The search also brings up several “off the beaten path” tour companies and several “off the beaten path” guidebooks. As you can see, it’s profitable to market “off the beaten path” travel. People can make a lot of money off your desire to be different or to do something different. It’s all a scheme and eventually that little hidden gem is going to be swamped by tourists because everyone bought the same guidebook.
The Issue of “Off the Beaten Path” Being Some Undiscovered Area
If people live there, then a place is not secluded (penguins of Antarctica included). It is not a place that desires to be “discovered,” “tamed,” “studied,” “judged,” “explored” and so on. Locals are doing that everyday.
I would like to think we’re past the days of colonization. But, if we’re desiring to travel to “unknown” places, we’re doing so with the guise that the place may be a little savage; as if it needs discovery from a guy who knows a guy who knows a guy who knows this guy’s cousin who went to some far-reaching area of the edge of Burma to tell you that that place is safe enough for travel and that “the people” who live there are “pretty cool,” too.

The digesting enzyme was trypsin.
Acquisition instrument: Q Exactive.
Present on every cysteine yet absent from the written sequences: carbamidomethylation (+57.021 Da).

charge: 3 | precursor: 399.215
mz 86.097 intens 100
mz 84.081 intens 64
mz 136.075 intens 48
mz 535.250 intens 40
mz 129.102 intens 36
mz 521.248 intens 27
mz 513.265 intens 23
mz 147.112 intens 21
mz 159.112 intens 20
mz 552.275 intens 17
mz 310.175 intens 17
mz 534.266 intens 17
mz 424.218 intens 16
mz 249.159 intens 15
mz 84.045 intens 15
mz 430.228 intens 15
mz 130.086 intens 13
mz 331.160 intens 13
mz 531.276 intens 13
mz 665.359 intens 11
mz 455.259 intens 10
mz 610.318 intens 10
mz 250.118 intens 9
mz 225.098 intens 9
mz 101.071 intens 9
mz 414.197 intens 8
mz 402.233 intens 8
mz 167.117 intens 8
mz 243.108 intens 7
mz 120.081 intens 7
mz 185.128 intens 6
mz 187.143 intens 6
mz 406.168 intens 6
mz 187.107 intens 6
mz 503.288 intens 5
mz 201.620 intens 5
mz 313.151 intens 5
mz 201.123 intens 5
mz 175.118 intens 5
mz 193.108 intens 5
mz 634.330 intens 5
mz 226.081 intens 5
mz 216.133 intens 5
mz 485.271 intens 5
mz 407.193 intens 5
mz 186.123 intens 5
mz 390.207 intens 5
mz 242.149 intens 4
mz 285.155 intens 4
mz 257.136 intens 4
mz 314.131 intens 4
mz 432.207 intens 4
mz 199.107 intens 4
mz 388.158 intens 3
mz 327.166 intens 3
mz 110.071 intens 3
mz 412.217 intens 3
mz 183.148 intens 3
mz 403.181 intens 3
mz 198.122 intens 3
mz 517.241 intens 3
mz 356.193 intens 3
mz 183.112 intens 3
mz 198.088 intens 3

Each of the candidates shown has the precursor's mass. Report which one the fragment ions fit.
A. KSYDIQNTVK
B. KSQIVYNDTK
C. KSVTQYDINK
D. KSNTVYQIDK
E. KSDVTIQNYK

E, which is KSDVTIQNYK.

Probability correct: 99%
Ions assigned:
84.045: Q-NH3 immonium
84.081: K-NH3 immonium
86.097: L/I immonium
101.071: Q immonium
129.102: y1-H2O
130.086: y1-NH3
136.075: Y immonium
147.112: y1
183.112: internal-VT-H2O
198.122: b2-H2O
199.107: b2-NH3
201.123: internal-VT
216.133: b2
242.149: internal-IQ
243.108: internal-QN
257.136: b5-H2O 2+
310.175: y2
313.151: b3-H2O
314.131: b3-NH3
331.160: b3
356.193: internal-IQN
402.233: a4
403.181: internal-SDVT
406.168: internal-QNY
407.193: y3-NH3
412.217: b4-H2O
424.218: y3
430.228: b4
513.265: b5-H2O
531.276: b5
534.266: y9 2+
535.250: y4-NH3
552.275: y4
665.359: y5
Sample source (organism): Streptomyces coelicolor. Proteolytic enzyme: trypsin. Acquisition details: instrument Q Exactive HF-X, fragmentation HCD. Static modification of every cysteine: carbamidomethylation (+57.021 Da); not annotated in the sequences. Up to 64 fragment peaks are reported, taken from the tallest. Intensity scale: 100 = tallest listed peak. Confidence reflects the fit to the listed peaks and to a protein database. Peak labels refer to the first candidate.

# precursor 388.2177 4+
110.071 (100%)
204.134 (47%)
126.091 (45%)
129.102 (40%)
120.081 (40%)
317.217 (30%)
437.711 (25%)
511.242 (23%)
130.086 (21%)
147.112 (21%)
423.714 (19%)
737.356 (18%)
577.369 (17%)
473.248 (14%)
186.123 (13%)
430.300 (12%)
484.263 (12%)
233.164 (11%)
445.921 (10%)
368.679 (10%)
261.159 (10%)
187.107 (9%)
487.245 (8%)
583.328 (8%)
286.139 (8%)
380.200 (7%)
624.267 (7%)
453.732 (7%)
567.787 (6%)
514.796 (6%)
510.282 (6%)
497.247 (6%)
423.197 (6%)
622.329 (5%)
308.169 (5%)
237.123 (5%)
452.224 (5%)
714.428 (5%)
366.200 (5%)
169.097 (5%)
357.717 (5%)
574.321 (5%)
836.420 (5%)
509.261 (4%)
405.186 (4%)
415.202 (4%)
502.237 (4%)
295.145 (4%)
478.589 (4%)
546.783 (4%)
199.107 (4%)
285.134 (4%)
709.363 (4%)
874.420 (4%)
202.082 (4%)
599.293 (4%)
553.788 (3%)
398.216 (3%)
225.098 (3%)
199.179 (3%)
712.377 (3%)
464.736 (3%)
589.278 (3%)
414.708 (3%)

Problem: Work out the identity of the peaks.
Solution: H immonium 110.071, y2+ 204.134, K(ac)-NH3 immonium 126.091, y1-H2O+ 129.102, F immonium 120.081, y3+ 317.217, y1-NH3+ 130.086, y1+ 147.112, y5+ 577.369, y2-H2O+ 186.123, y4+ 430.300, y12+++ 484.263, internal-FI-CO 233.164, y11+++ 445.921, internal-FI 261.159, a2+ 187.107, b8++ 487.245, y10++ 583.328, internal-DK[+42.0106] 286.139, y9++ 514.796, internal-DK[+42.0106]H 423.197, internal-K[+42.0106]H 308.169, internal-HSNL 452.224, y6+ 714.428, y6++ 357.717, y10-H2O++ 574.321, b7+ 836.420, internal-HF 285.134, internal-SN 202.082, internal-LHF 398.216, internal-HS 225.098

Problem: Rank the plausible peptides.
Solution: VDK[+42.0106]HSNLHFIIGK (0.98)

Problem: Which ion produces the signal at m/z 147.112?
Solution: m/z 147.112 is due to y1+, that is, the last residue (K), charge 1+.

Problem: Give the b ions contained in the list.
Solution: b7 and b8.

But, There’s Nothing Wrong With Getting a Little Lost on Your Travels
It’s ok to put down the GPS or the phone or the map for a moment and take in all the beauties of a place. We’ve said it before and we’ll say it again: every place is beautiful and has something to offer, no matter what.
It’s perfectly ok to have to point to food when ordering because you don’t know the language.
It’s also perfectly fine to get a little lost. Getting lost happens in travel. The results of getting lost are what make “off the beaten path” travel. It’s a place that’s new to you, not a place you paid $20 to have a guidebook tell you to get lost in. It’s a place where you make the memories, not your tour guide. It’s a place where thousands of other people may be, looking at the same thing you’re looking at, but because you cherish culture and learning so much, you feel like you’re the only one there.
It’s that feeling of awe and appreciation, that single unique feeling of wonder, that sets you apart from the others who are just there for the sake of saying they’ve been there, done that and bought the t-shirt. That is what traveling should be and for us, that has made all the difference.Not off the beaten path in Scotland.
Ever had that feeling of appreciation on your travels? How do you transcend your travels?